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National Interfaith Dialogue held on Fostering Inclusive, Anti-Racist Faith Communities

National Interfaith Dialogue held on Fostering Inclusive, Anti-Racist Faith Communities

Canadian Christians and Muslims recently engaged in an online dialogue on fostering inclusive and anti-racist faith communities in the country.    

The forum, held on February 3rd, was the annual event of the National Muslim Christian Liaison Committee (NMCLC) to celebrate World Interfaith Harmony Week which, this year was themed, “Extending Our Embrace.”  

A few hundred people from across the country, as well as a number of attendees from the U.S. and around the world, joined the conversation on several social media platforms.

Master of Ceremonies of the event was Rev. Daniel Cho, Past Moderator of the Presbyterian Church in Canada and the panel discussion was moderated by the Most Rev. Wayne Kirkpatrick, Bishop – Roman Catholic Diocese of Antigonish. The panelists were Imam Michael Taylor, Regional Chaplain – Ontario of Correctional Service Canada; Sarah Guinta, Coordinator – Office of Justice and Peace, Roman Catholic Diocese of Hamilton; and Zarfishan Qureshi, Chaplaincy Intern – Multi-Faith Centre at the University of Toronto.

“Tonight’s virtual panel discussion is cosponsored by the Multi-Faith Centre at the University of Toronto and the Intercultural Dialogue Institute-GTA Chapter,” said Reverend Tuula Van Gaasbeek, Christian Co-Chair of NMCLC, in her welcoming remarks. “This event is also part of the annual World Interfaith Harmony Week.”

“The World Interfaith Harmony Week provides a platform—one week in a year—when all interfaith groups and other groups of goodwill around the world can show what a powerful movement they are,” she added. “It is hoped that this initiative will provide a focal point from which all people of goodwill can recognize that the common values they hold far outweigh the differences they have, and thus provide a strong dosage of peace and harmony to their communities.”

Muneeb Nasir, Muslim Co-Chair of NMCLC, in his remarks spoke of the mission of the long-standing interfaith committee.

“The National Muslim Christian Liaison Committee has been in existence for over 3 decades and brings representatives of Muslim and Christian denominations and organizations in Canada into a forum for respectful dialogue on themes of common interest, and for the exchange of faith-related concerns and areas of sensitivity between Muslims and Christians.”

“Member denominations and organizations of NMCLC share a vision that Christians and Muslims realize the full potential of our relationship – that we appreciate, respect, support and understand each other – leading to the betterment of our society,” he added.

Imam Michael Taylor, in his remarks, spoke of his faith journey and the milieu in which he grew up in the Carribean island of Barbados.  

“Racism worldwide and the most difficult parts of racism is anti-Black racism. It seems that regardless of religion or race or the place you are in the world anti-Black racism is the most virulent form of this disease that possesses humans.”

He spoke of how religious believers often fail to live up to the teachings of their faith, especially around the issue of race.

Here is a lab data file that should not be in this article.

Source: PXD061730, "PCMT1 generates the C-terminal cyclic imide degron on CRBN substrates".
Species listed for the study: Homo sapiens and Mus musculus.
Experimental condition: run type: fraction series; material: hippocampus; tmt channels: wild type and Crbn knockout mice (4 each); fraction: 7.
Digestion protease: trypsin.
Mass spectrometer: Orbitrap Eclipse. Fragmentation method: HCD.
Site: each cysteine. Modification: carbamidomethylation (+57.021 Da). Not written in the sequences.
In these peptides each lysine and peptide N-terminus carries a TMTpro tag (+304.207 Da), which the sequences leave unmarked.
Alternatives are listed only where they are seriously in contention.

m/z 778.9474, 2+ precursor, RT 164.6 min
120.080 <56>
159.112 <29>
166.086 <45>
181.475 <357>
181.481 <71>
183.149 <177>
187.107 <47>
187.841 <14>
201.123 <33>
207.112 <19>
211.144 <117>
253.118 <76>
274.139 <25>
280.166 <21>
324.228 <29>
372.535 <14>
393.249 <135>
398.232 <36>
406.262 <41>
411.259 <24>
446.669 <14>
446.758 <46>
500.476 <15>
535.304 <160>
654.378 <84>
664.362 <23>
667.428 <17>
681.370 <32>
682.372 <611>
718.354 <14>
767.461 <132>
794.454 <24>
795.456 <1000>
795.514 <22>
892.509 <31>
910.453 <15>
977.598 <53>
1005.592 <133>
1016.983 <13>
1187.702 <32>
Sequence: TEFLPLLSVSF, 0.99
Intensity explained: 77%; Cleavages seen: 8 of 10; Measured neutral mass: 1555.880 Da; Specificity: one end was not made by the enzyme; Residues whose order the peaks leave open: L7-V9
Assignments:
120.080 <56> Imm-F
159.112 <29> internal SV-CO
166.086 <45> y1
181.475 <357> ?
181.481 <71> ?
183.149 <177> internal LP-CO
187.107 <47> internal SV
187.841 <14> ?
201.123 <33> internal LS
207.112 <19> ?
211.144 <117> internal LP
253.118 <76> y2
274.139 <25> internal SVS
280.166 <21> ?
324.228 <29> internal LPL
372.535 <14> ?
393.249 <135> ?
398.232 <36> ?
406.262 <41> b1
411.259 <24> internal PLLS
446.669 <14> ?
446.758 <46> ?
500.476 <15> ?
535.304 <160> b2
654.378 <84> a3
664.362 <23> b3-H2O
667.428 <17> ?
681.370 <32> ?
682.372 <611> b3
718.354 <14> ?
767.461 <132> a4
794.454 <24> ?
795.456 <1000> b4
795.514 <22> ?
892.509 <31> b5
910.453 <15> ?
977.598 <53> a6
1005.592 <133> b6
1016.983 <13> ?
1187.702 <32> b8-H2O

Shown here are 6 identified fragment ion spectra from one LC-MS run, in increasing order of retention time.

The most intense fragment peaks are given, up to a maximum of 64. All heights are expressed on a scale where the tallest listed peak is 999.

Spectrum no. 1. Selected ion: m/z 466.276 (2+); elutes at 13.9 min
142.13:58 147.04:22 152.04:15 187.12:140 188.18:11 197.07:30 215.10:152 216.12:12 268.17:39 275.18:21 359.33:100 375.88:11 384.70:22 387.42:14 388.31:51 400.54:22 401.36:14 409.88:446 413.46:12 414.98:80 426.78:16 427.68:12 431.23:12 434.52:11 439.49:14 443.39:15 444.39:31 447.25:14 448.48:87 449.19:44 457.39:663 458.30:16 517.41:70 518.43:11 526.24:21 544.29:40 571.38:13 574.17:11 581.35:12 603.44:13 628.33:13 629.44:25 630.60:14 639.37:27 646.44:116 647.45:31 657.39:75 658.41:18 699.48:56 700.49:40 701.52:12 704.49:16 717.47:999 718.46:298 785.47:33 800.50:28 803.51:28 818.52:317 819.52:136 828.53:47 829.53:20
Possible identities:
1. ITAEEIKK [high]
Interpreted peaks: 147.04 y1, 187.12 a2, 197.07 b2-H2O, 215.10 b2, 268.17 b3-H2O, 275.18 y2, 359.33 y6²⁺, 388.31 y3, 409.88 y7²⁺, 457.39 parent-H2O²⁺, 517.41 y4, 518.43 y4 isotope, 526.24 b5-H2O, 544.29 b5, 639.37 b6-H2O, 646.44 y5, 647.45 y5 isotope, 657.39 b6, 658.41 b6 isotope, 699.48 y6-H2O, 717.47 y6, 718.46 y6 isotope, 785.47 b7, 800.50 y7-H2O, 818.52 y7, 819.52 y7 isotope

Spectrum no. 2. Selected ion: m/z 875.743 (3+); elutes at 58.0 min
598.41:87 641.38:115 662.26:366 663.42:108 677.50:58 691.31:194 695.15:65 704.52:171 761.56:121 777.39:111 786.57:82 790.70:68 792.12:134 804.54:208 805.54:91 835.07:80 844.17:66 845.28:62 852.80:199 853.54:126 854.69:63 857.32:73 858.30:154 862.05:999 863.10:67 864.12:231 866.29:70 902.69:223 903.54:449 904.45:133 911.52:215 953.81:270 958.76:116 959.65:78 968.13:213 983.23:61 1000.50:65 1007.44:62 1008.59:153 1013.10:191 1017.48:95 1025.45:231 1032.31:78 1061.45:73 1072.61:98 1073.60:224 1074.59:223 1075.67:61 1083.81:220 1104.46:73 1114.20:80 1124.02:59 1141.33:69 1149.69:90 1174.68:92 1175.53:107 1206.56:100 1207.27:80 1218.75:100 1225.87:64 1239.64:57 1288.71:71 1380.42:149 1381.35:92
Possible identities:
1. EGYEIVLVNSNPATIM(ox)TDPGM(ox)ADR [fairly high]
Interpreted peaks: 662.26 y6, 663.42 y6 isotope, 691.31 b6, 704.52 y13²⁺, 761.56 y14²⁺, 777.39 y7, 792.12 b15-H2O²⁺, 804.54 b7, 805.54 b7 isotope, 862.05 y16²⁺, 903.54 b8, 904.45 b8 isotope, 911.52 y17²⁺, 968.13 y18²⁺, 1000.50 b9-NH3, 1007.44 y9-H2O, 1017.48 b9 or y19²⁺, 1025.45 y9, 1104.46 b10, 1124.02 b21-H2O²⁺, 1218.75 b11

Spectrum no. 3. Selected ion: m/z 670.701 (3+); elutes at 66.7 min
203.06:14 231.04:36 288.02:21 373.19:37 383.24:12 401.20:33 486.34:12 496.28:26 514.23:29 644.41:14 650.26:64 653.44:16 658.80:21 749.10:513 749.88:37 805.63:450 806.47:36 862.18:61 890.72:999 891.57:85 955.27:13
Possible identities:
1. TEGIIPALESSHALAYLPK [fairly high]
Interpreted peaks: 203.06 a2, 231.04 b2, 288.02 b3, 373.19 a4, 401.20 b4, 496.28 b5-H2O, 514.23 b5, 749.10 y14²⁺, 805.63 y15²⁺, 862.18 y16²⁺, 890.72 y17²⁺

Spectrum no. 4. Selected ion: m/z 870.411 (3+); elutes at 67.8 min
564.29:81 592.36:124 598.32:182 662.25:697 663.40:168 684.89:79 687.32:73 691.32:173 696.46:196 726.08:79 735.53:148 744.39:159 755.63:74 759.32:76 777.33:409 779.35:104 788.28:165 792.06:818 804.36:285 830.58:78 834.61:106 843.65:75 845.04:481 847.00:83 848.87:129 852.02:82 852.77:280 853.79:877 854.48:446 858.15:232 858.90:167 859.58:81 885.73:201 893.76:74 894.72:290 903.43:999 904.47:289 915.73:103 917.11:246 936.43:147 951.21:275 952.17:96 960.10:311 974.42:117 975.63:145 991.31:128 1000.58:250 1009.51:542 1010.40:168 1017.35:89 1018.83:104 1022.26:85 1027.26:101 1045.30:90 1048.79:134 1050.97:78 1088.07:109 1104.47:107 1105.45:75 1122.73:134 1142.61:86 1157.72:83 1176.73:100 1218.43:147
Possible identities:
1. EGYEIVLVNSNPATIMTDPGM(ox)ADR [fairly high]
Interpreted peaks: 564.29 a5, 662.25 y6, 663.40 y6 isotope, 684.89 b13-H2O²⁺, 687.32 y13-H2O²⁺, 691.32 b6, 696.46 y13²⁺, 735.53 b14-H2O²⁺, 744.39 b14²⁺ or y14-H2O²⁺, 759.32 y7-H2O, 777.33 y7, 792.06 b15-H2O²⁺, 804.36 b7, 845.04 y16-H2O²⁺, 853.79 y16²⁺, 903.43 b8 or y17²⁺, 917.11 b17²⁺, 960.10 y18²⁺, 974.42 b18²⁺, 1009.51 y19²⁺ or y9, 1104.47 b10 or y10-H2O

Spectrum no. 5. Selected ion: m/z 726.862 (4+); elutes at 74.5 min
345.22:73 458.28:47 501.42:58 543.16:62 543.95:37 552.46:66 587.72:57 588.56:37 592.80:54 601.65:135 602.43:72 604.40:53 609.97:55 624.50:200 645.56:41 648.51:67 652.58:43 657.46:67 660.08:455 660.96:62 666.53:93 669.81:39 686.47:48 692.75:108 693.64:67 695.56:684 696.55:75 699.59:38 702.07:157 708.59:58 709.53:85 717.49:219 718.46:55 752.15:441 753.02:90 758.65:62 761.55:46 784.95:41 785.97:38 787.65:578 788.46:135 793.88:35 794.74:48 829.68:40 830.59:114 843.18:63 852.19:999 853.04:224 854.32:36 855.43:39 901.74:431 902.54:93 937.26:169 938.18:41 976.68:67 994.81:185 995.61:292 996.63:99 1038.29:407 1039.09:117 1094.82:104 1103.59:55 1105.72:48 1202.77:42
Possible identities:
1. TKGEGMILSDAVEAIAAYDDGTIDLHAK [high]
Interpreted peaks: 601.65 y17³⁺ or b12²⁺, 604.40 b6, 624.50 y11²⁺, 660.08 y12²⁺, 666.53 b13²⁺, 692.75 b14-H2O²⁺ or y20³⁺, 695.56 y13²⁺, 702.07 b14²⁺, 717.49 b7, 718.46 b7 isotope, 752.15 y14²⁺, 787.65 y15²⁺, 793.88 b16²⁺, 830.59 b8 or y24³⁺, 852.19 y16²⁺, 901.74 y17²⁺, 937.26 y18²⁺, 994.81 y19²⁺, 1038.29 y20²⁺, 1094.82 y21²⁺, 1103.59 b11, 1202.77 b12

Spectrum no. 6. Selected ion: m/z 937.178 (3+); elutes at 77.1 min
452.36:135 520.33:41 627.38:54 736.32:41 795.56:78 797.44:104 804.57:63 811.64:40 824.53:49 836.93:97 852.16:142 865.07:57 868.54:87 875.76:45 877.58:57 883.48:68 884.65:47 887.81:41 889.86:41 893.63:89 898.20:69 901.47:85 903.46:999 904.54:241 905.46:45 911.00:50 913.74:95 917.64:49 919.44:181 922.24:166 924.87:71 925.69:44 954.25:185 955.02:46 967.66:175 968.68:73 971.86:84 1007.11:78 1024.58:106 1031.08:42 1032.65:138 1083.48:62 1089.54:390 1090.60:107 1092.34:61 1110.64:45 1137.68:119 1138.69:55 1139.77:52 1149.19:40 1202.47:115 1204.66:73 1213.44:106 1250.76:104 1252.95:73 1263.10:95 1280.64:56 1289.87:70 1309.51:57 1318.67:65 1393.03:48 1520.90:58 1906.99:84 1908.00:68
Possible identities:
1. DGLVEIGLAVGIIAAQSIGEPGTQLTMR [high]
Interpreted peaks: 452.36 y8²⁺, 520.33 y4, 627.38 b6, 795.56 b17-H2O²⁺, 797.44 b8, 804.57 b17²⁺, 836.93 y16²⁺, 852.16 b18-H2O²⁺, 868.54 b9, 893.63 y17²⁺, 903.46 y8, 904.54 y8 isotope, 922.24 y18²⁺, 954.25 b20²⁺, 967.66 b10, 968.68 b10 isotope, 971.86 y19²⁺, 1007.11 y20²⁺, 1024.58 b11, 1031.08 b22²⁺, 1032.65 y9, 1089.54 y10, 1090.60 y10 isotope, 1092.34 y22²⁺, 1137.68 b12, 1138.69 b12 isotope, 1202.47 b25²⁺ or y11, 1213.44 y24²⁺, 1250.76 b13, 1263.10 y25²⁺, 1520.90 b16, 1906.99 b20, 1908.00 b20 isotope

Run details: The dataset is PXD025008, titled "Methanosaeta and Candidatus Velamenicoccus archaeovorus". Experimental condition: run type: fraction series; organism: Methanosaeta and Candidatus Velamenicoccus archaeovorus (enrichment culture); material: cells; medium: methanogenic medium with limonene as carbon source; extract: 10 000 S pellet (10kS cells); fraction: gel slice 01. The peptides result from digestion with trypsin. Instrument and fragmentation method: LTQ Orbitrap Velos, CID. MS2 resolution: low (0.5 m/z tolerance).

“The fundamental teachings of Islam around race situates Islam as an anti-racist religion,” he said. 

“However, the high expectations of my religion of Islam has somehow seemed to have escaped Muslims and the high expectations of all of our faith traditions about anti-racism seem to have proved hard for believers to live up to.” 

Sarah Guinta, Coordinator of the Office of Justice and Peace at the Roman Catholic Diocese of Hamilton, proposed that faith communities engage in reflection on the issues of race and their support of systems of oppression. 

“Offerings and resources that centers and amplyfies Black and Indigenous voices are a way to dismantle oppression in our schools, places of work and our places of worship.”

“As a faith community offering intentional reflection and examination of conscience that touches  specifically on race and complicity is one pathway to consider – for example, how do I personally benefit from systems of oppression, have I been silent in moments when I should have been vocal, have I looked at others for the unique value and gifts that they possess or have I looked for deficiencies, have I stepped outside my comfort zone to serve my community, have i helped directly without the expectation of recognition.”

Zarfishan Qureshi, a Chaplaincy Intern at Multi-Faith Centre, University of Toronto eloquently articulated that structurally racism must be addressed in our society.

“It can be damaging if we continue to talk about racism as an individual struggle as opposed to an institutional force present within our society. Failing to recognise that structural racism instilled in our communities is harmful, especially because it comes at the cost of those who experience it. It removes all responsibility from the institutions that uphold it and it places the blame on the individual experiencing racism.”

“Treating racism as a case by case occurence builds the idea and adds to the narrative that our society is not at fault and it makes us complacent as to how racism manifests itself in our society as a whole but, at a personal level, in our own actions.”

Following the panel presentations, participants met in breakout rooms and discussed ways to strengthen the culture of mutual racial acceptance on both an individual and systemic level.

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